Many in the denomination had pushed for the investigation and warned that it was letting its members down by not responding to allegations of abuse as the accused serial abusers moved from church to church.
According to the investigation, a secret list was kept by certain leaders.
“Today we will choose between humility or pride,” Frank said. “We will choose between genuine repentance or a passive attitude in our approach to sexual abuse in the Southern Baptist Convention. We will choose between doing our best for the glory of God and for the good of the people or we will choose, once again, business as usual.
Frank thanked the survivors of sexual abuse who were in the audience for their perseverance, patience, grace and determination.
“You are the heroes in this room,” he said to widespread applause from messengers at the annual meeting.
Nearly 40 Georgia pastors, staff and volunteers were included in the Guidepost report.
For some, the recommendations did not go far enough.
Survivor Christa Brown, a retired attorney who lives in Colorado, called it “a very, very small step and I’m disappointed.”
Brown, who did not attend the conference, said she was sexually abused by her church’s youth and education minister, beginning when she was 16. This accused minister later moved to a Southern Baptist church in the Atlanta area.
She said the recommendations were very limited and that the structure of the database is “not at all survivor-friendly. It’s very church centric…that will make it more dangerous for the survivors and that’s not what the survivors proposed. ”
That’s a problem, said Frank, who has been smoldering at the SBC for at least 15 years. In 2019, a Houston Chronicle and San Antonio Express-News investigation found that hundreds of SBC church leaders and volunteers had been credibly accused of sexual abuse, many of which involved minors.
Based on Alpharetta Send Relief, a global ministry, has committed a total of $4 million to this effort, which breaks down into $3 million to fund what the SBC Executive Committee estimates it will need to carry out reforms on the combating sexual abuse and an additional $1 million for survivor care. funds, providing trauma counseling to survivors and training to pastors, churches, local associations and state conventions.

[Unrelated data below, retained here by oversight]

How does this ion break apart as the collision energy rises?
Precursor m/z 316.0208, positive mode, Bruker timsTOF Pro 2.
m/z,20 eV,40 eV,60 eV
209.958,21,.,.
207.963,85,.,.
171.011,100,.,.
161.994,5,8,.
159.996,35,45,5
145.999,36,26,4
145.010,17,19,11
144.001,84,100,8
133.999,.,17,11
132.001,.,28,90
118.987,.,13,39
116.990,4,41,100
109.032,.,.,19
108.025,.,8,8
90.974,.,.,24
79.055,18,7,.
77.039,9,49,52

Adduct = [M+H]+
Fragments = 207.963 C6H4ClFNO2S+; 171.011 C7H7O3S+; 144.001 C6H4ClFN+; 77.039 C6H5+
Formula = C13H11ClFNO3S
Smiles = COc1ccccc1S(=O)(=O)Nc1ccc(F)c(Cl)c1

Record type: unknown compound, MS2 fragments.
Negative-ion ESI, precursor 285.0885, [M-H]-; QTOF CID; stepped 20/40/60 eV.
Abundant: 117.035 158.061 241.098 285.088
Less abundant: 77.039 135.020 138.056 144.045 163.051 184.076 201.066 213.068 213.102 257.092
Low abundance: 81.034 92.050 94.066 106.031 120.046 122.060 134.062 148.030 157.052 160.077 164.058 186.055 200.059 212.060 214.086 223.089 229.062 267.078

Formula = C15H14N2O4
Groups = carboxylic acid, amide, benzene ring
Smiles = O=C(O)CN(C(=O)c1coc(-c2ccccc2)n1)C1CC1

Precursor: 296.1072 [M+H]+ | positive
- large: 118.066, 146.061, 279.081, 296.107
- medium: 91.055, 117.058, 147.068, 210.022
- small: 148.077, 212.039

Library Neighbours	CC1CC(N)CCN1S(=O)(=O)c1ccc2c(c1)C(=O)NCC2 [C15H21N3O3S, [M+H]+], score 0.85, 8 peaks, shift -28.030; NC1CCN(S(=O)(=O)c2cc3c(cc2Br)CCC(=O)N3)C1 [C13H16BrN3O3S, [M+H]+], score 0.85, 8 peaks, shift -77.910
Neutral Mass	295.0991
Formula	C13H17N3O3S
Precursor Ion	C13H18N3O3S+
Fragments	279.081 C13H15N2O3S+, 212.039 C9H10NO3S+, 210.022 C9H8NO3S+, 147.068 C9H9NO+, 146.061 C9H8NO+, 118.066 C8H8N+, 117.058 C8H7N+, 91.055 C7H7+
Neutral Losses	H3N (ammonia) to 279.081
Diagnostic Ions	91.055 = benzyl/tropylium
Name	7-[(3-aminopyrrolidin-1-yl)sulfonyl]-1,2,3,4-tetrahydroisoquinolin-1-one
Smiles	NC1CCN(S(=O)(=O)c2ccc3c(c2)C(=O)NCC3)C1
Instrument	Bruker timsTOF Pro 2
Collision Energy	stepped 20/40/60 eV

The funds would come from Send Relief’s undesignated funds.
“Southern Baptists mourn survivors of abuse and seek ways to better protect children and families. Send Relief wants to be part of the solutions outlined by the SBC Task Force on Sexual Abuse,” according to a statement signed by the Reverend Bryant Wright, president of Send Relief; Kevin Ezell, chairman of the North American Mission Board; and Paul Chitwood, chairman of the International Mission Board
Send Relief is led by Wright, former SBC President and retired Senior Pastor of Johnson Ferry Baptist Church in Marietta and is a collaboration between NAMB and IMB,
Johnny Hunt, until his resignation last month, served as senior vice president of evangelism and leadership at NAMB and once led First Baptist Church in Woodstock. Hunt was cited in the Guidepost Solution report for allegedly sexually assaulting the wife of a fellow pastor, which he denied, calling it consensual.
Frank said the stories of abuse that have surfaced are just the tip of the iceberg, according to Baptist Press.
“You will get the phone call,” he told the messengers. “It is not a word of prophecy. It’s just math.
Another important order for the messengers was the election of a new president.
The winner was Texas pastor Bart Barber, who got 61% of the vote. Barber succeeds Ed Litton, who did not seek a second one-year term, the first time a president has not run in decades.
Barber’s win over Florida’s more conservative Tom Ascol was seen as a positive step for the denomination to move forward against abuse of address. Ascol, who also complained of too much revival in the denomination and spoke out against critical race theory, acceptance of the LGBTQ community and women as pastors.
A late entry for the presidential spot was Georgia pastor Reverend Frank Cox of North Metro Baptist Church in Lawrenceville.